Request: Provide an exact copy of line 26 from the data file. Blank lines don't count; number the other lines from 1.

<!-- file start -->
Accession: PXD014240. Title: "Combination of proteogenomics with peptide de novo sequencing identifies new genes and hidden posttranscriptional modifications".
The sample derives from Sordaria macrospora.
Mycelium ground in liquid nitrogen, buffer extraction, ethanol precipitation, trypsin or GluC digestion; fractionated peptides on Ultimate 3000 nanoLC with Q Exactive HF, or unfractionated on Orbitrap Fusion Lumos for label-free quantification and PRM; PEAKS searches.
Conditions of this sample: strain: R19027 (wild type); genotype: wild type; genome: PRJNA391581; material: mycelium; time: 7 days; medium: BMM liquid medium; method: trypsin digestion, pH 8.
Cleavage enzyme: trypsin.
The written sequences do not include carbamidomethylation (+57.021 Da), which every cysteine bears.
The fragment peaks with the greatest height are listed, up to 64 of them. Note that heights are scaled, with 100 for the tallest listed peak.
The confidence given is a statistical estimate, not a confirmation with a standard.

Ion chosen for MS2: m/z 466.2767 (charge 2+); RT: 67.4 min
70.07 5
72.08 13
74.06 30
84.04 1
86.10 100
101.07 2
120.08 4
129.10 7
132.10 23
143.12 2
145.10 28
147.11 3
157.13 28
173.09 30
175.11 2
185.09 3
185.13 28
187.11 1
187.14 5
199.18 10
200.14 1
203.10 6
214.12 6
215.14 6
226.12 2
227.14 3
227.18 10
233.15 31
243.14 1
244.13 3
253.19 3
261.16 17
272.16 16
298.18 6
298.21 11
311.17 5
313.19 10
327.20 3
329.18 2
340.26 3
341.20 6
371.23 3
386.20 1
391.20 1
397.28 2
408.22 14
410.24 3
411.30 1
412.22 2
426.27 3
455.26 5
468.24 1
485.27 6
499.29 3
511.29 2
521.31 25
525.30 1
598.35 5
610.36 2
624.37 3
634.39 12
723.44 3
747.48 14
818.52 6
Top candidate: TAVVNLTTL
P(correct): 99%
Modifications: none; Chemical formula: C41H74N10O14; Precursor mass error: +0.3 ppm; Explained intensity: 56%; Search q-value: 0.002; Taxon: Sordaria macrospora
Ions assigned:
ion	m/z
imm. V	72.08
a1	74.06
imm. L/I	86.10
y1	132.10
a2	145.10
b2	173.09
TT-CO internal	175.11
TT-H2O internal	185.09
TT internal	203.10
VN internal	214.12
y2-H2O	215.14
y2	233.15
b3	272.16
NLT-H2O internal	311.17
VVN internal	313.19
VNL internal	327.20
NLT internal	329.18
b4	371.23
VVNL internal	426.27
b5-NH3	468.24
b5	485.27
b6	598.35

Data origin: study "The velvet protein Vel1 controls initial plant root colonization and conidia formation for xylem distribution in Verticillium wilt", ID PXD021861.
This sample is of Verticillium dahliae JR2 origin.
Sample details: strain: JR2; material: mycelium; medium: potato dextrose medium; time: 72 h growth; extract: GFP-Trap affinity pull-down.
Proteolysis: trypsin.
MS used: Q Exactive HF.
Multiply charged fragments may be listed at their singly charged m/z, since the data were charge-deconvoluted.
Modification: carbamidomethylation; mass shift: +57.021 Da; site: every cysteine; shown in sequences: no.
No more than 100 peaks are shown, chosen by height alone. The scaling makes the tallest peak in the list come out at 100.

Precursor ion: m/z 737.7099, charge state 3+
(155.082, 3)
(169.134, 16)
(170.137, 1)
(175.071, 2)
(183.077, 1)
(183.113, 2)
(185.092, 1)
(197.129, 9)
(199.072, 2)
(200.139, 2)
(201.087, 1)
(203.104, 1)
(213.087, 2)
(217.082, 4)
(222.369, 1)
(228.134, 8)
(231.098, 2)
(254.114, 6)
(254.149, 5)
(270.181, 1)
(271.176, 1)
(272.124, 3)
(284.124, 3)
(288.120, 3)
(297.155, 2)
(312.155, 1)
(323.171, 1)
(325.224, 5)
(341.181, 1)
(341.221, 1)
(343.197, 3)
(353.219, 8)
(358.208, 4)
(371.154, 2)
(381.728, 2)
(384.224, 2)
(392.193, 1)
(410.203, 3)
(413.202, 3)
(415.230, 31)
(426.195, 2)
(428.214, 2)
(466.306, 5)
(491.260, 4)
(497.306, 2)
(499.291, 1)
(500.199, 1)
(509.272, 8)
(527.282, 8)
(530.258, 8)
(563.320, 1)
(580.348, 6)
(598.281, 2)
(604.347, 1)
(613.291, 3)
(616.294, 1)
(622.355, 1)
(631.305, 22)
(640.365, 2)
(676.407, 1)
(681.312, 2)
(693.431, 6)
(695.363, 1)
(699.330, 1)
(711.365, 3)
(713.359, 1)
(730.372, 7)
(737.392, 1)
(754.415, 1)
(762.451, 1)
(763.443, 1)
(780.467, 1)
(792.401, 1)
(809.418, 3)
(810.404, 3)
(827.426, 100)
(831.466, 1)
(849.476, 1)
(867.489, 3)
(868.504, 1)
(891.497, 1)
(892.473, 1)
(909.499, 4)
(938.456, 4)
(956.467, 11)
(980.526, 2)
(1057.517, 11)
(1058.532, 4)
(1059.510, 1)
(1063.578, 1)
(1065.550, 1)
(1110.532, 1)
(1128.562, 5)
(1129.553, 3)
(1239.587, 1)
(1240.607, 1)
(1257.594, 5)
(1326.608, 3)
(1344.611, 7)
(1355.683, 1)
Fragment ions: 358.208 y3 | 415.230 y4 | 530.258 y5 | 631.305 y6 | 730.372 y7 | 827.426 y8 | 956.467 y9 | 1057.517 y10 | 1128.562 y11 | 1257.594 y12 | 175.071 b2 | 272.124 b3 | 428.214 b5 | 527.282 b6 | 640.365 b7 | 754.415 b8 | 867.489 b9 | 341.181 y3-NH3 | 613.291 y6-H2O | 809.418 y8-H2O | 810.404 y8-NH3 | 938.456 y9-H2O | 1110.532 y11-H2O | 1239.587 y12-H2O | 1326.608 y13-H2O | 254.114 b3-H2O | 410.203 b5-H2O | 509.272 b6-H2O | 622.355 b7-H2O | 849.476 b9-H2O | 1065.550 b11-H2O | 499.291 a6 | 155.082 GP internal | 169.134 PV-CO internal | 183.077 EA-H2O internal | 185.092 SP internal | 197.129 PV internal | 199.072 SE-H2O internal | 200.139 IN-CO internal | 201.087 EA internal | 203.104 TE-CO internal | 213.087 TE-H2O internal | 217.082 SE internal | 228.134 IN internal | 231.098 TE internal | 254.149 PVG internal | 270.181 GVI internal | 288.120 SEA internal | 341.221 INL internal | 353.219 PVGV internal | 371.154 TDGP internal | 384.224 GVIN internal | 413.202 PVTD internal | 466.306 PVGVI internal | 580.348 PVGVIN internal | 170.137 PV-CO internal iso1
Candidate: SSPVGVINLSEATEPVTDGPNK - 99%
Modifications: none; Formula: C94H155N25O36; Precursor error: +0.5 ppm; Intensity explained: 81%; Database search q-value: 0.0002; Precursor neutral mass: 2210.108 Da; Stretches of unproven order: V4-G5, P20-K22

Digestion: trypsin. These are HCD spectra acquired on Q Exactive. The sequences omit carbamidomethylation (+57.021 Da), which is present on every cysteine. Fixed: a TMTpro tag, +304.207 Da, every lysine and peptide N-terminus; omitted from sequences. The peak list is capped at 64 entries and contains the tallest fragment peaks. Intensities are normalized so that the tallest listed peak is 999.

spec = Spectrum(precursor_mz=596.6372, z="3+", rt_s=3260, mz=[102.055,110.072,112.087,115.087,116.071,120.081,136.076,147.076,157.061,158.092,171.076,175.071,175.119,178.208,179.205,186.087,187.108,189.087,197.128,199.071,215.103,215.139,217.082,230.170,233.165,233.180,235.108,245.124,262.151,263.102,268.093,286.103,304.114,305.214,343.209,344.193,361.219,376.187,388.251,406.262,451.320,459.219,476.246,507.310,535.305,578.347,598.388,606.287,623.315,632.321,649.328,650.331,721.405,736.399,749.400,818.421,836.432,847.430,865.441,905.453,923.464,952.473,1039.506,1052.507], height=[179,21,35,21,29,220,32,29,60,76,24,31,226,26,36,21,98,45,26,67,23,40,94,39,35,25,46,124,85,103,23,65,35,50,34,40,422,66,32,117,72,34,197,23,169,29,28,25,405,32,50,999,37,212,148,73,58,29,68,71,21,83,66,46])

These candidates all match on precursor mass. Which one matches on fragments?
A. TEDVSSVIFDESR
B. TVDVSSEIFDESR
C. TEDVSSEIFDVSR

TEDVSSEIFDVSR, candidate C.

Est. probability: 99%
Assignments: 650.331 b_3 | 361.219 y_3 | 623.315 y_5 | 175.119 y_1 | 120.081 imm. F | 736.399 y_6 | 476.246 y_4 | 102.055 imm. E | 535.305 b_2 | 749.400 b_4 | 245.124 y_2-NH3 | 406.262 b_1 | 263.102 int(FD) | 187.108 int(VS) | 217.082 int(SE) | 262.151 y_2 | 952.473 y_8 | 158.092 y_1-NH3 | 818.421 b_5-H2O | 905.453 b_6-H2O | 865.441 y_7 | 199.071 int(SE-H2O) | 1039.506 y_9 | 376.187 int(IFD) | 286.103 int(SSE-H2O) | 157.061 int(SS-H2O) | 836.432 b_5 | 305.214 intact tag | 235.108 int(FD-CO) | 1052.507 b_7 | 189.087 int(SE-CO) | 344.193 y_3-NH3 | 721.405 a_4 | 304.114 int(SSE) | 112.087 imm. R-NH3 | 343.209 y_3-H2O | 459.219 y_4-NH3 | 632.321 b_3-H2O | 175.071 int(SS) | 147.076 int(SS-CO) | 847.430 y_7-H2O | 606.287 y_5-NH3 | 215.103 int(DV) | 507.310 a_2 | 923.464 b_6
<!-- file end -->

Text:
185.13 28